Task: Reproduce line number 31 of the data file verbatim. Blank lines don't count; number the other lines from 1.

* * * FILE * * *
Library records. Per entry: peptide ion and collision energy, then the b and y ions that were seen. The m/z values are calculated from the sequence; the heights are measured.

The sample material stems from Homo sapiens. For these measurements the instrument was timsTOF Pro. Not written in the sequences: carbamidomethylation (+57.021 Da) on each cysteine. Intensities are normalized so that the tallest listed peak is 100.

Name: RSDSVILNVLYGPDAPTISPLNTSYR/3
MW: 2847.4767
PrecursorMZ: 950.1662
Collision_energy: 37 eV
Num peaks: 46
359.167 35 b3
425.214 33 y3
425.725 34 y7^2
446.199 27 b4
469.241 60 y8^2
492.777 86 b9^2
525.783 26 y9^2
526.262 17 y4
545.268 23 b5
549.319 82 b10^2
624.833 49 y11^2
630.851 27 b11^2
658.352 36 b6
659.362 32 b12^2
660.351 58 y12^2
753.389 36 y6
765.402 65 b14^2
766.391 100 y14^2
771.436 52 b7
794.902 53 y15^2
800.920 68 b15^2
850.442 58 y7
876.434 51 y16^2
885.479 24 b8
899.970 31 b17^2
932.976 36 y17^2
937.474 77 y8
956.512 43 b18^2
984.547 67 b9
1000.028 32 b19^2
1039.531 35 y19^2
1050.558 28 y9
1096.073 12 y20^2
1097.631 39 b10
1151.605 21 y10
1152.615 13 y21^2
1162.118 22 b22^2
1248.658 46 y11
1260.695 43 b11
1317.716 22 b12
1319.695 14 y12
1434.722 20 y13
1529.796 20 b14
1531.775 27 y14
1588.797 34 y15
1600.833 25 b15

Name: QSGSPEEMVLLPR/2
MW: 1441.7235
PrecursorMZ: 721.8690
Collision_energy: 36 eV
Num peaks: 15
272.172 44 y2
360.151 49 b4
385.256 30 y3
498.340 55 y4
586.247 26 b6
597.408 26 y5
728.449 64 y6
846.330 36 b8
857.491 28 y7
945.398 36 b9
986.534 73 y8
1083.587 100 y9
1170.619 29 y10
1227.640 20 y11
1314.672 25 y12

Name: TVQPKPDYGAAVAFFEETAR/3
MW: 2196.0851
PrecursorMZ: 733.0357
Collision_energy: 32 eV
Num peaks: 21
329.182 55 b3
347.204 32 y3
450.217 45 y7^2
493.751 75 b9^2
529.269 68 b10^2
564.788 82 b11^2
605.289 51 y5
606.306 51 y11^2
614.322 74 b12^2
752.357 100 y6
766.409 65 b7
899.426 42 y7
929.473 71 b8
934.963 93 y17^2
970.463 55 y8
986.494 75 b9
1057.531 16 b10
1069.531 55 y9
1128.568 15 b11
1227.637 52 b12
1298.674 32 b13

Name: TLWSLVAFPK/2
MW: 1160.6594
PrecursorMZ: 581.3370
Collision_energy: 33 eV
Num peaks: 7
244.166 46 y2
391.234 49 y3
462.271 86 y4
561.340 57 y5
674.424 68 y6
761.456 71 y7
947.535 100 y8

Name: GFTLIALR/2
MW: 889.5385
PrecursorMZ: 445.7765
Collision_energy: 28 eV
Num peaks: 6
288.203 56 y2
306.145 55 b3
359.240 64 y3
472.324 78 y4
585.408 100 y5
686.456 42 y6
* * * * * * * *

885.479 24 b8